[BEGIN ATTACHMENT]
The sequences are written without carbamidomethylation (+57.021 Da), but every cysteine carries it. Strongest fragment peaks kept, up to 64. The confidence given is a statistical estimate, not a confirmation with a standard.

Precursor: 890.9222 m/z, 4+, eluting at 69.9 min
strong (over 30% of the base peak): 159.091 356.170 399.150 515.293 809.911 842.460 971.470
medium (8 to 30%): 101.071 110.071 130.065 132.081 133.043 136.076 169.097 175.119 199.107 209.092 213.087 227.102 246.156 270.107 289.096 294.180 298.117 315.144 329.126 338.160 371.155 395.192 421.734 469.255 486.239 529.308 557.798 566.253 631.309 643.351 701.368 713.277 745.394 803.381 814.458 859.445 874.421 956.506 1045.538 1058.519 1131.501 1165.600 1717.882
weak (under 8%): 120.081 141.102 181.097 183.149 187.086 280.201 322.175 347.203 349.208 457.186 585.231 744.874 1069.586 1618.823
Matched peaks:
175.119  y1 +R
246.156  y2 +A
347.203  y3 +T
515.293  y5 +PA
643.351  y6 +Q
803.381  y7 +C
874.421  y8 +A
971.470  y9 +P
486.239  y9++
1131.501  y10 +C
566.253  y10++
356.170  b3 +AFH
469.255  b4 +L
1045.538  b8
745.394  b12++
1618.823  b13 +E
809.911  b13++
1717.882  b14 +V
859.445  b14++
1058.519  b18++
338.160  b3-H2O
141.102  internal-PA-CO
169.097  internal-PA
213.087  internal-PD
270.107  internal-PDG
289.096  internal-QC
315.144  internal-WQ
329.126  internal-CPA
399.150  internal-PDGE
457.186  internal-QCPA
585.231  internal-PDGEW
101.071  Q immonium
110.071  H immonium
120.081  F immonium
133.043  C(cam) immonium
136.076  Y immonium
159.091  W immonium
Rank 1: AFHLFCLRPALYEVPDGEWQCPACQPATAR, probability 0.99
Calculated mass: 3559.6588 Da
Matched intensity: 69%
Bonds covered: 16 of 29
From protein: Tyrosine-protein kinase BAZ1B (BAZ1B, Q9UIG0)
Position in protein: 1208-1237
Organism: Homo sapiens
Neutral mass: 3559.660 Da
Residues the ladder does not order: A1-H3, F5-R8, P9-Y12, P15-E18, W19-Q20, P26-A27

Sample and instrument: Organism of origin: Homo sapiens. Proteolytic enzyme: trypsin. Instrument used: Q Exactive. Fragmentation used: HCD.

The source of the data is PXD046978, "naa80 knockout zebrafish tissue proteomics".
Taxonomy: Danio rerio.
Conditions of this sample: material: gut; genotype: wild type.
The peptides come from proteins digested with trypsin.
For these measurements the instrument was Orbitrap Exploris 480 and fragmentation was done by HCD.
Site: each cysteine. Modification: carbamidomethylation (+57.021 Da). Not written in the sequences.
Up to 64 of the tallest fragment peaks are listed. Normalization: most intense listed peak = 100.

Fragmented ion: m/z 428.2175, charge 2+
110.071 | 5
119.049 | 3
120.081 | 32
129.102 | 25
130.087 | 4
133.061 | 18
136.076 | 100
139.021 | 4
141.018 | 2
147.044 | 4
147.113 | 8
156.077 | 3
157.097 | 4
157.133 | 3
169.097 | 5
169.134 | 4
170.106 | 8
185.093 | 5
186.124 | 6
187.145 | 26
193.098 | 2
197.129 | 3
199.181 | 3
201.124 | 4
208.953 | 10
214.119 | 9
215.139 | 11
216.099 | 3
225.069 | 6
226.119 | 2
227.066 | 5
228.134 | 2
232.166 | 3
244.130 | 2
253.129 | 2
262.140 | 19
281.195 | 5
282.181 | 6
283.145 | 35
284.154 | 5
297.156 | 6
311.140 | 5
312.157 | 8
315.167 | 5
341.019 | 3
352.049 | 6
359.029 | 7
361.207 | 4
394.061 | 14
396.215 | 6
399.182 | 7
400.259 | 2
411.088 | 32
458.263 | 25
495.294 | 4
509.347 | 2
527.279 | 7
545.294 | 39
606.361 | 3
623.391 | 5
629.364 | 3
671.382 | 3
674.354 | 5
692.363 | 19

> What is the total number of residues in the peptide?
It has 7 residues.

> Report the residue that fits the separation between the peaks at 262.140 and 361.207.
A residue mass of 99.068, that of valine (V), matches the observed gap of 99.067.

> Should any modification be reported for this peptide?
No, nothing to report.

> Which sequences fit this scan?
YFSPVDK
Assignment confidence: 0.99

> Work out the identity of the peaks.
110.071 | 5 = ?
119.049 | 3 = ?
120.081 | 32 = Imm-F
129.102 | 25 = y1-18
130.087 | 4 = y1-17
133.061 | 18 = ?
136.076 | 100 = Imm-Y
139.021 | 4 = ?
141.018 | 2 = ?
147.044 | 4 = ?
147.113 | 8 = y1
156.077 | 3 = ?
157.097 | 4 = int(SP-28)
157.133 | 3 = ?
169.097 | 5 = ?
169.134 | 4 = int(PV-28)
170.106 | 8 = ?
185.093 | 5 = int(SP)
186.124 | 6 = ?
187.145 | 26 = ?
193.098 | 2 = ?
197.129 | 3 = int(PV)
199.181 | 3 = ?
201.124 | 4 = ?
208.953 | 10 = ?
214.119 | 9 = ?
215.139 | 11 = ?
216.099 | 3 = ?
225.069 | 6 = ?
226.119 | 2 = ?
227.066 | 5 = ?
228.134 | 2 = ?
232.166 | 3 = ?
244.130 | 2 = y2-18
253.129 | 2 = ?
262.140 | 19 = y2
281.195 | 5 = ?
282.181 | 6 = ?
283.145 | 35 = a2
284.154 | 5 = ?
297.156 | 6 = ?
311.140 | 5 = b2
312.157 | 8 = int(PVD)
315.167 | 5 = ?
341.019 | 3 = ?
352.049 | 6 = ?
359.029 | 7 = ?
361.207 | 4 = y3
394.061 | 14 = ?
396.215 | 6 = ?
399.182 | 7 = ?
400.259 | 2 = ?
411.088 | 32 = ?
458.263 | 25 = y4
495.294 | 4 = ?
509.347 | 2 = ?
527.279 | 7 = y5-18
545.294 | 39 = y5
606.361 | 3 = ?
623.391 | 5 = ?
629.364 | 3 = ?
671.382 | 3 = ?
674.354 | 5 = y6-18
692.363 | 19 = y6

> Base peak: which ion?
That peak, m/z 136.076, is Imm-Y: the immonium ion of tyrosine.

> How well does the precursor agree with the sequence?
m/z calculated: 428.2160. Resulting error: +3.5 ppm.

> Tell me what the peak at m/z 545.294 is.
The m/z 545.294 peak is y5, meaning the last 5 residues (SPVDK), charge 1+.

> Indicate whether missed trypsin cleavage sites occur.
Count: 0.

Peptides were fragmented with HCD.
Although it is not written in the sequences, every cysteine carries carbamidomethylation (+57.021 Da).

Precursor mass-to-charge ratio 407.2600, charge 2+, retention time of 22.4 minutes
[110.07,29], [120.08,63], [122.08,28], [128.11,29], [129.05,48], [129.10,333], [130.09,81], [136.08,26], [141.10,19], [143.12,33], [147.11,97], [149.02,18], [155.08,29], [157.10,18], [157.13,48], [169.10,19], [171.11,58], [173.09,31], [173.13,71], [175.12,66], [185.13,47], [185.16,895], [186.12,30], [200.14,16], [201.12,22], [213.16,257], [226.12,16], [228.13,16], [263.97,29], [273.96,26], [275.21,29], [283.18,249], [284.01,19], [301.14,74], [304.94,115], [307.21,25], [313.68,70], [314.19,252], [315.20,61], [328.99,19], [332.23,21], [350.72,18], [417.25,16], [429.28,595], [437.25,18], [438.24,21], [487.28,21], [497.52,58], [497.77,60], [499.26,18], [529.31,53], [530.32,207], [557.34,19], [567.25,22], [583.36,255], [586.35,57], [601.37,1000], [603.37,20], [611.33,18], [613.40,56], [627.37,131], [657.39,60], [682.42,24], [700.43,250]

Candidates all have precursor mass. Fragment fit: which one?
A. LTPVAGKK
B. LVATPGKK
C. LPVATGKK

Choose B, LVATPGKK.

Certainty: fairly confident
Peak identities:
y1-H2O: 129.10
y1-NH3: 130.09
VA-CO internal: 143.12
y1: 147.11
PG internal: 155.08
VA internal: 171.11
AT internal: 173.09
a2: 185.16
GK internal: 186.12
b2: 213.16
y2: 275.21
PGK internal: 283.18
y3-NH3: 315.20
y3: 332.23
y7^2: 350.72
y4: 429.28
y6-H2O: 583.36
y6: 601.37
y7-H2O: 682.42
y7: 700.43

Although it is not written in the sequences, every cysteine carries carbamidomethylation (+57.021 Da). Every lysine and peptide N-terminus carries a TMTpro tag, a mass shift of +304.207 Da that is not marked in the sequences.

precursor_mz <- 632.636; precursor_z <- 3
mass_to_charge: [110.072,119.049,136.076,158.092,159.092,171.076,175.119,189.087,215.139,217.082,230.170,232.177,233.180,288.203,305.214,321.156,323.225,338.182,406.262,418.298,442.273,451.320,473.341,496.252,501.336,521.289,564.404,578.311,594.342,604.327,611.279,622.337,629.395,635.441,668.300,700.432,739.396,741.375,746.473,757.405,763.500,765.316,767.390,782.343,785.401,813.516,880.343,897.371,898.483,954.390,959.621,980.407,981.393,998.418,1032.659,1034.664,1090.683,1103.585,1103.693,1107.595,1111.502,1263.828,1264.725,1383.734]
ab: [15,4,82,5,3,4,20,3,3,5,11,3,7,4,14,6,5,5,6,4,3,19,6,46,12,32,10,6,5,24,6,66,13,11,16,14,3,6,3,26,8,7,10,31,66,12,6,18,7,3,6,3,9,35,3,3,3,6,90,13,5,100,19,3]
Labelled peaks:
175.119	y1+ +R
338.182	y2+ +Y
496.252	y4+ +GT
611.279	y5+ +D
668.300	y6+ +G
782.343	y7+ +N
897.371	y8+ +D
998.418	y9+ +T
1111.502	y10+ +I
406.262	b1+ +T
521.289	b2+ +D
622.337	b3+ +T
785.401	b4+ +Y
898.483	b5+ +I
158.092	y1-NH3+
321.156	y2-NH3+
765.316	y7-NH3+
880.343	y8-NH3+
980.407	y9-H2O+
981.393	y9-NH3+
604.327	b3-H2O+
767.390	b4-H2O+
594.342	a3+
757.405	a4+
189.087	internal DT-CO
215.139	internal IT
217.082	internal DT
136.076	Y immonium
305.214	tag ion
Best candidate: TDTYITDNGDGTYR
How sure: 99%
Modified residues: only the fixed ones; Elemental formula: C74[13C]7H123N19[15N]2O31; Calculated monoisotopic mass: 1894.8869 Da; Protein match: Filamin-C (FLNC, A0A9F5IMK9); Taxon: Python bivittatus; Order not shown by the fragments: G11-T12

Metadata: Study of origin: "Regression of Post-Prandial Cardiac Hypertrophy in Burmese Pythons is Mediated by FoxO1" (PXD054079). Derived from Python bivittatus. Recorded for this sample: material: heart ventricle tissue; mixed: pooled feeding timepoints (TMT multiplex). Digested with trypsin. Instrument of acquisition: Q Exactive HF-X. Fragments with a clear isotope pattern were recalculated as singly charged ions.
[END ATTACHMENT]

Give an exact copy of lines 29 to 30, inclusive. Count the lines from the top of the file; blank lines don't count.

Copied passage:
169.097  internal-PA
213.087  internal-PD